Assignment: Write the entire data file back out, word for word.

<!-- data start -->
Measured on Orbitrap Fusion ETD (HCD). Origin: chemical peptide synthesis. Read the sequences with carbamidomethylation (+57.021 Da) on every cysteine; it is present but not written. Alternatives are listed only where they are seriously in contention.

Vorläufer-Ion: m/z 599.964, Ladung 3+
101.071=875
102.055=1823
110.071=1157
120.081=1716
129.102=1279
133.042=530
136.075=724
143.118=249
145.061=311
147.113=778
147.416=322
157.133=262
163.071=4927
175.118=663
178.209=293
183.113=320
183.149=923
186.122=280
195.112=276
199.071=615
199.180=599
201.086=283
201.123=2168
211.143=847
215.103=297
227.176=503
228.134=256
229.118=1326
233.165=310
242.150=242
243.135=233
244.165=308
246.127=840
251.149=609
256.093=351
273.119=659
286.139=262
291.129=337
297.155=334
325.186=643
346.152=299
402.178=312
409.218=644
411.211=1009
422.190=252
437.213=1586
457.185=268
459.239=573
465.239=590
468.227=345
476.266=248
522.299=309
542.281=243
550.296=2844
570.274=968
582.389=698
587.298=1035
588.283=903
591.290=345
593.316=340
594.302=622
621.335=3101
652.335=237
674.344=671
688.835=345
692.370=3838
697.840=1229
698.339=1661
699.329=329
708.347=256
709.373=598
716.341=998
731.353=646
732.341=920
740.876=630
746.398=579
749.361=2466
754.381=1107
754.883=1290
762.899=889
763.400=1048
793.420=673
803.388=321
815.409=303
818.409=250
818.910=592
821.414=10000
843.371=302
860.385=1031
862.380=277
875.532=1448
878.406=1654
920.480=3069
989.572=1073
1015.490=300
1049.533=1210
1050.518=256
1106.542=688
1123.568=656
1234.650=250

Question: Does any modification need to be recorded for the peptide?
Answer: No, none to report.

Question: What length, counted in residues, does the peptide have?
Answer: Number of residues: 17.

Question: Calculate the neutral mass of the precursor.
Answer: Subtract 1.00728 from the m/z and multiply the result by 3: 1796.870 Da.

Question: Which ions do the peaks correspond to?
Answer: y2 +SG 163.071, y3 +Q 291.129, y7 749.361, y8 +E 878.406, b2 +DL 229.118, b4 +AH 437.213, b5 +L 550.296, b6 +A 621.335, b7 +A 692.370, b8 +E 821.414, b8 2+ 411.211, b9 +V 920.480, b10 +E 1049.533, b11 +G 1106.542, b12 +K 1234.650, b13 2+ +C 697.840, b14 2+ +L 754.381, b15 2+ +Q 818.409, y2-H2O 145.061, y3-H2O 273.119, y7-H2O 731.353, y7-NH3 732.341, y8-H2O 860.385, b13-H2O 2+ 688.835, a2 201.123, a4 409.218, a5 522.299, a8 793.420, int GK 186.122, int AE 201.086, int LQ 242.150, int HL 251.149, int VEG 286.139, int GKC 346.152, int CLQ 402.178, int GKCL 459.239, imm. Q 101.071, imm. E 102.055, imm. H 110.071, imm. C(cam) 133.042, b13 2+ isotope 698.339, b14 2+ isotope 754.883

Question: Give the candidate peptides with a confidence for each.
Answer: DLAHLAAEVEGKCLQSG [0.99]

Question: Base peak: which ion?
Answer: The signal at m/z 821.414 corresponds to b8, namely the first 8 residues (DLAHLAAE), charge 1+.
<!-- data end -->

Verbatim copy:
Measured on Orbitrap Fusion ETD (HCD). Origin: chemical peptide synthesis. Read the sequences with carbamidomethylation (+57.021 Da) on every cysteine; it is present but not written. Alternatives are listed only where they are seriously in contention.

Vorläufer-Ion: m/z 599.964, Ladung 3+
101.071=875
102.055=1823
110.071=1157
120.081=1716
129.102=1279
133.042=530
136.075=724
143.118=249
145.061=311
147.113=778
147.416=322
157.133=262
163.071=4927
175.118=663
178.209=293
183.113=320
183.149=923
186.122=280
195.112=276
199.071=615
199.180=599
201.086=283
201.123=2168
211.143=847
215.103=297
227.176=503
228.134=256
229.118=1326
233.165=310
242.150=242
243.135=233
244.165=308
246.127=840
251.149=609
256.093=351
273.119=659
286.139=262
291.129=337
297.155=334
325.186=643
346.152=299
402.178=312
409.218=644
411.211=1009
422.190=252
437.213=1586
457.185=268
459.239=573
465.239=590
468.227=345
476.266=248
522.299=309
542.281=243
550.296=2844
570.274=968
582.389=698
587.298=1035
588.283=903
591.290=345
593.316=340
594.302=622
621.335=3101
652.335=237
674.344=671
688.835=345
692.370=3838
697.840=1229
698.339=1661
699.329=329
708.347=256
709.373=598
716.341=998
731.353=646
732.341=920
740.876=630
746.398=579
749.361=2466
754.381=1107
754.883=1290
762.899=889
763.400=1048
793.420=673
803.388=321
815.409=303
818.409=250
818.910=592
821.414=10000
843.371=302
860.385=1031
862.380=277
875.532=1448
878.406=1654
920.480=3069
989.572=1073
1015.490=300
1049.533=1210
1050.518=256
1106.542=688
1123.568=656
1234.650=250

Question: Does any modification need to be recorded for the peptide?
Answer: No, none to report.

Question: What length, counted in residues, does the peptide have?
Answer: Number of residues: 17.

Question: Calculate the neutral mass of the precursor.
Answer: Subtract 1.00728 from the m/z and multiply the result by 3: 1796.870 Da.

Question: Which ions do the peaks correspond to?
Answer: y2 +SG 163.071, y3 +Q 291.129, y7 749.361, y8 +E 878.406, b2 +DL 229.118, b4 +AH 437.213, b5 +L 550.296, b6 +A 621.335, b7 +A 692.370, b8 +E 821.414, b8 2+ 411.211, b9 +V 920.480, b10 +E 1049.533, b11 +G 1106.542, b12 +K 1234.650, b13 2+ +C 697.840, b14 2+ +L 754.381, b15 2+ +Q 818.409, y2-H2O 145.061, y3-H2O 273.119, y7-H2O 731.353, y7-NH3 732.341, y8-H2O 860.385, b13-H2O 2+ 688.835, a2 201.123, a4 409.218, a5 522.299, a8 793.420, int GK 186.122, int AE 201.086, int LQ 242.150, int HL 251.149, int VEG 286.139, int GKC 346.152, int CLQ 402.178, int GKCL 459.239, imm. Q 101.071, imm. E 102.055, imm. H 110.071, imm. C(cam) 133.042, b13 2+ isotope 698.339, b14 2+ isotope 754.883

Question: Give the candidate peptides with a confidence for each.
Answer: DLAHLAAEVEGKCLQSG [0.99]

Question: Base peak: which ion?
Answer: The signal at m/z 821.414 corresponds to b8, namely the first 8 residues (DLAHLAAE), charge 1+.